In 2017 the Global Rosacea Consensus Panel agreed on the latest treatment recommendations for rosacea. Their overall points were:
1) Skincare is fundamental (more on that in my post on How To Manage Rosacea)
2) Treatment should be based on the phenotype (= symptoms the patient presents)
3) If several symptoms appear in a patient, which is often the case, they can be treated simultaneously with different agents/modalities.
REDNESS & TELANGIECTASIAS
Unfortunately there’s no high-quality evidence for flushing treatments, which emphasizes the complexity of the disease. Transient redness (=comes and goes) can be treated with cream and pills that constrict the vessels in the skin. Persistent redness and telangiectasias (chronic dilated vessels) can both be treated with IPL (intense pulsed light) and PDL (pulsed-dye laser) and the latter with electrodesiccation and other laser options.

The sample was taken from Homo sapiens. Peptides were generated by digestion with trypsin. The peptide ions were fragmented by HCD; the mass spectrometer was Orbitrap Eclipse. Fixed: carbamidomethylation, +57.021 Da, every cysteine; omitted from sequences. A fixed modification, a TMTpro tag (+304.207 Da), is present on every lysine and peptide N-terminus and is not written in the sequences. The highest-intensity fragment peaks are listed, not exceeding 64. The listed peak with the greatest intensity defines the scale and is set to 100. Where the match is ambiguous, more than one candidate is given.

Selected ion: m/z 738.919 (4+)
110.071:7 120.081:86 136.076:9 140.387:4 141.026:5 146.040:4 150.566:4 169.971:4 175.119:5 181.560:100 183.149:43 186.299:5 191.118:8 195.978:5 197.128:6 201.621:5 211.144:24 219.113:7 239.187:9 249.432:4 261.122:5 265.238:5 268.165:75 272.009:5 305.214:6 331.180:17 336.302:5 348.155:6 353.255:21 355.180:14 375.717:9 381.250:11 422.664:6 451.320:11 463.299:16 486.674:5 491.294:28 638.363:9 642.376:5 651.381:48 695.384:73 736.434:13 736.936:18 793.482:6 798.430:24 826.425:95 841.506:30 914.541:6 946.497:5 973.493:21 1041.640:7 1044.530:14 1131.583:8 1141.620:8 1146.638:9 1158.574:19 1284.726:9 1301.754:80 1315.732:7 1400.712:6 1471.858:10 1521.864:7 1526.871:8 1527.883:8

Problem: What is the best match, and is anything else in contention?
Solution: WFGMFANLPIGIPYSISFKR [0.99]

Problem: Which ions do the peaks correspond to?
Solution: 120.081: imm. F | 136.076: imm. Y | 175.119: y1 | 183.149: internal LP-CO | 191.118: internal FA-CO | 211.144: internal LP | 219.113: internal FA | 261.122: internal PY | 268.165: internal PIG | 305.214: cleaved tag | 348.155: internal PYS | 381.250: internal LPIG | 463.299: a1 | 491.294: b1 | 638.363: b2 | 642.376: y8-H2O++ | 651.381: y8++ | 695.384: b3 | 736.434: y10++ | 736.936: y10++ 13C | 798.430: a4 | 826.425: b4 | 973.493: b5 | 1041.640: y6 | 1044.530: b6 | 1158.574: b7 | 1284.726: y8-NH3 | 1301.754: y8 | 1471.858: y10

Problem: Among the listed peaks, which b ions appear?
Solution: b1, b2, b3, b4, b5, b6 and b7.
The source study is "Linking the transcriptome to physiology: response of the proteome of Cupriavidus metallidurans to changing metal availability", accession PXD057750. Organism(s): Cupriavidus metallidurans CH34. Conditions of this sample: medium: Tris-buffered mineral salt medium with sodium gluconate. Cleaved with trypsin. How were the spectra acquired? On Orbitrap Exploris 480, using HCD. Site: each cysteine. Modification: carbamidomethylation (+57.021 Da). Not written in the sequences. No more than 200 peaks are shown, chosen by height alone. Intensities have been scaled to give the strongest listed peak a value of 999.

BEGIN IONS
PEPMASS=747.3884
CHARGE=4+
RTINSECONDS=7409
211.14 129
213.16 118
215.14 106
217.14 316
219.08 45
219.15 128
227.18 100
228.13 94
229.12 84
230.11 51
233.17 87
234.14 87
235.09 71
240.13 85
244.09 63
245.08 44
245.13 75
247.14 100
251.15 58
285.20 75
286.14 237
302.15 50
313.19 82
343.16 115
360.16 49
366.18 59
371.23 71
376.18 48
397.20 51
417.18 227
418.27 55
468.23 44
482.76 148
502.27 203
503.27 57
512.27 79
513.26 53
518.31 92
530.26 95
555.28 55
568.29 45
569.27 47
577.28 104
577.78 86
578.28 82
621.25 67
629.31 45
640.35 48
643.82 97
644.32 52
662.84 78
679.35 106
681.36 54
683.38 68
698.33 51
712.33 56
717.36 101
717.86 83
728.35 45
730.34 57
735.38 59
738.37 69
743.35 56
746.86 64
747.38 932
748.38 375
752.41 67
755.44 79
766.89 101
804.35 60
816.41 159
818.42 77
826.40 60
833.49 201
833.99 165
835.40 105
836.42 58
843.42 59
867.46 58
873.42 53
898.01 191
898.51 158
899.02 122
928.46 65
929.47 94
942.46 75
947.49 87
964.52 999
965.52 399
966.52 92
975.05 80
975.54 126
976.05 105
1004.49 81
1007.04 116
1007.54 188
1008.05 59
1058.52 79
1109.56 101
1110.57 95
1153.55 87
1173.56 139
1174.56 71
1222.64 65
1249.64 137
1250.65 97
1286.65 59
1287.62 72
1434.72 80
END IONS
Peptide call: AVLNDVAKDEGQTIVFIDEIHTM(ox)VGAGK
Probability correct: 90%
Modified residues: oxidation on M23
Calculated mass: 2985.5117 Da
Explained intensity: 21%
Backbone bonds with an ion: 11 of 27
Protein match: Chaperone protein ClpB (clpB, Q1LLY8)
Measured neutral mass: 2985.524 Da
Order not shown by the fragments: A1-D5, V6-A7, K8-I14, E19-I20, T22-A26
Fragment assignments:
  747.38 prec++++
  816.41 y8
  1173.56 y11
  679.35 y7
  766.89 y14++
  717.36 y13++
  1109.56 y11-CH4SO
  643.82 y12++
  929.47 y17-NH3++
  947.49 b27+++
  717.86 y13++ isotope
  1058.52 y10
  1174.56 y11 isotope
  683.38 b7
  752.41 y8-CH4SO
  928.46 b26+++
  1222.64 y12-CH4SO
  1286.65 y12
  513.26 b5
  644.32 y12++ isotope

PAPULES & PUSTULES
These symptoms are (according to severity) treated with 1) Creams with anti-inflammatory properties that also kill the mites 2) Oral antibiotics in submicrobial doses used for their anti-inflammatory properties
3) Oral vitamin A which has anti-angiogenic effects (improving redness and flushing), alters skin microbiome and changes composition of sebum/skin fatty acids (ref. 3).
For treatment of ocular rosacea (rosacea involving the eye) see table below.
Which treatment(s) have you tried?
1) Schaller et al. “Rosacea treatment update: recommendations from the
global ROSacea COnsensus (ROSCO) panel” Br J Dermatol 2017; 176:465–471
2) Valentín, Sheila et al. “Safety and efficacy of doxycycline in the treatment of rosacea” Clinical, cosmetic and investigational dermatology vol. 2 129-40. 12 Aug. 2009 PMCID: PMC3047926
3) M. Rademaker “Very low-dose isotretinoin in mild to moderate papulopustular rosacea; a retrospective review of 52 patients.” Australas J Dermatol. 2018 Feb;59(1):26-30. doi: 10.1111/ajd.12522.